If a 21kt nuclear device was set off in downtown New York City, the overpressure from the blast would only be strong enough to kill instantly within about a 1/3 mile radius. This means that the denizens of Brooklyn would survive the initial explosion, but would have to take shelter from the inevitable nuclear fallout. (via)
2. If the blast doesn't kill you, the heat will.
The heat generated by a nuclear explosion can reach about 9,000 degrees, which is hotter than the surface of the Sun. The thermal component accounts for about 1/3rd of a nuclear weapons power. It's hot enough to permanently burn an object's shadow onto a surface behind it. (via)
3. Despite popular belief, Twinkies won't save you.
Despite what popular culture would like us to believe, Twinkies do not have the radiation resistant, preservative-packed shelf life we would like to think they do. According to Hostess, a Twinkie stays good for about 25 days, and is as susceptible to nuclear radiation as any other food. (via)
4. Cockroaches are not the only things that will survive.
Everyone knows that a cockroach can survive higher dosages of nuclear radiation than humans, but they aren't alone. The Mythbusters proved that a number of insects are remarkably resistant to the effects of nuclear radiation.
The Defense Department has a special name for nuclear weapons that have gone missing. They are known as “Broken Arrows”. During the Cold War, the United States lost track of 8 nuclear weapons (a combined explosive force 2,200 times the bomb dropped on Hiroshima).
6. It only takes about 35 lbs of enriched Uranium to make an atomic bomb.
It takes as little as 35 pounds of enriched Uranium, and as little as 9 pounds of enriched Plutonium to construct a nuclear weapon. Luckily, the facilities required to enrich raw Uranium are expensive, and are larger than 5 football fields. (via)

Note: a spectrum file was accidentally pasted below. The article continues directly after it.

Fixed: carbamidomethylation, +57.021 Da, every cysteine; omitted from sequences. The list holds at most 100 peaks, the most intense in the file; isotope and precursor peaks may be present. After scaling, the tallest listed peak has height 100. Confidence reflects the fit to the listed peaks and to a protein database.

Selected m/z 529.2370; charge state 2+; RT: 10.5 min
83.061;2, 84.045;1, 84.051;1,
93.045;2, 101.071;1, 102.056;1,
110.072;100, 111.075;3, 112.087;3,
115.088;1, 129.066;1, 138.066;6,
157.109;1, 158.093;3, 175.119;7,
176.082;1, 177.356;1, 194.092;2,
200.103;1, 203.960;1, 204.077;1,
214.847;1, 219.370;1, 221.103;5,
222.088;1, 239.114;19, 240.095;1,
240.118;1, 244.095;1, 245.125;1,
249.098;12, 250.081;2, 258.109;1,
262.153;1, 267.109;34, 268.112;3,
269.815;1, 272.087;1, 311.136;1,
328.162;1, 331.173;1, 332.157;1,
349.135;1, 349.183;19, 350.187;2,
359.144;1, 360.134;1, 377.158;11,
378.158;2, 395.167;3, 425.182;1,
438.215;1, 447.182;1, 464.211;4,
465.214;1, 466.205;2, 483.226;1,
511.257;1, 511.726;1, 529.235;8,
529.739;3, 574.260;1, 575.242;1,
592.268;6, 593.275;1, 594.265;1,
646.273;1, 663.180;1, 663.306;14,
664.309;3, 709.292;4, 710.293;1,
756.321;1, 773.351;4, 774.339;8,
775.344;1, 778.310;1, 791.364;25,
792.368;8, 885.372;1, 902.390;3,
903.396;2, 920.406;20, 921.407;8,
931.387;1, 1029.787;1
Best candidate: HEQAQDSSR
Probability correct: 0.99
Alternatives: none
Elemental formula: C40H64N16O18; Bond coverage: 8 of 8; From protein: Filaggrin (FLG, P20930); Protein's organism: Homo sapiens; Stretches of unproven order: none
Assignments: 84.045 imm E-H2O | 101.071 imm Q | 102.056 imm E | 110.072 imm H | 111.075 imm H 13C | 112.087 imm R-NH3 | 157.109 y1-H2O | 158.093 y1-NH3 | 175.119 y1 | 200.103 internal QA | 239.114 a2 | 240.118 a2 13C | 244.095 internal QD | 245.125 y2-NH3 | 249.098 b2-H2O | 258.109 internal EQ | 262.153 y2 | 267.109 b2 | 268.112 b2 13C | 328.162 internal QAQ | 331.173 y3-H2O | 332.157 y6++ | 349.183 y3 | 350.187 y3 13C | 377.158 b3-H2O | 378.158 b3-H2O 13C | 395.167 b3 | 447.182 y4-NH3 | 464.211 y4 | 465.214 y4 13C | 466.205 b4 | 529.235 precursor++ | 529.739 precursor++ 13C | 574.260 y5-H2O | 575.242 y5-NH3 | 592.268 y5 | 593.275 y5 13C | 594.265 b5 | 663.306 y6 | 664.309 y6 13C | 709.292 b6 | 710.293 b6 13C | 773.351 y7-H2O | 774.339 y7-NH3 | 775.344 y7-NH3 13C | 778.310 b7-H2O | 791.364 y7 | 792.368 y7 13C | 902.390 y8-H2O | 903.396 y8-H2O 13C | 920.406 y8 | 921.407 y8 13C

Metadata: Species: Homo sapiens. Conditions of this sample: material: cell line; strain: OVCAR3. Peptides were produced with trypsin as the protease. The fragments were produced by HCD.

7. People exposed to nuclear fallout are eight times more likely to develop mutations.
A study from 1956 found that people living in a nuclear test site in Kazakhstan were 8 times more likely to develop genetic mutations, and their children's genetic mutation risk had increased five-fold. (via)
After the initial attack, fallout can linger for months. Fortunately, it only takes 5 inches of steel, 16 inches of brick, 2 feet of packed earth, or 3 feet of water to protect against radioactive fallout. (via)
9. A Neutrino beam could (theoretically) neutralize any nuclear weapon.
In theory, a weapon that fires a neutrino beam could effectively neutralize a nuclear bomb anywhere on the planet, but it would need to be 1000 km wide, require 50 gigawatts of power (enough power to run a city) and would cost $100 billion dollars to construct. (via)
10. Nuclear winter could potentially counteract the effects of global warming.
The dust kicked up into the atmosphere after a big enough nuclear blast could offer enough protection from sunlight to reverse the effects of global warming. Of course, it could also plunge us into a new ice age if too much sunlight is blocked.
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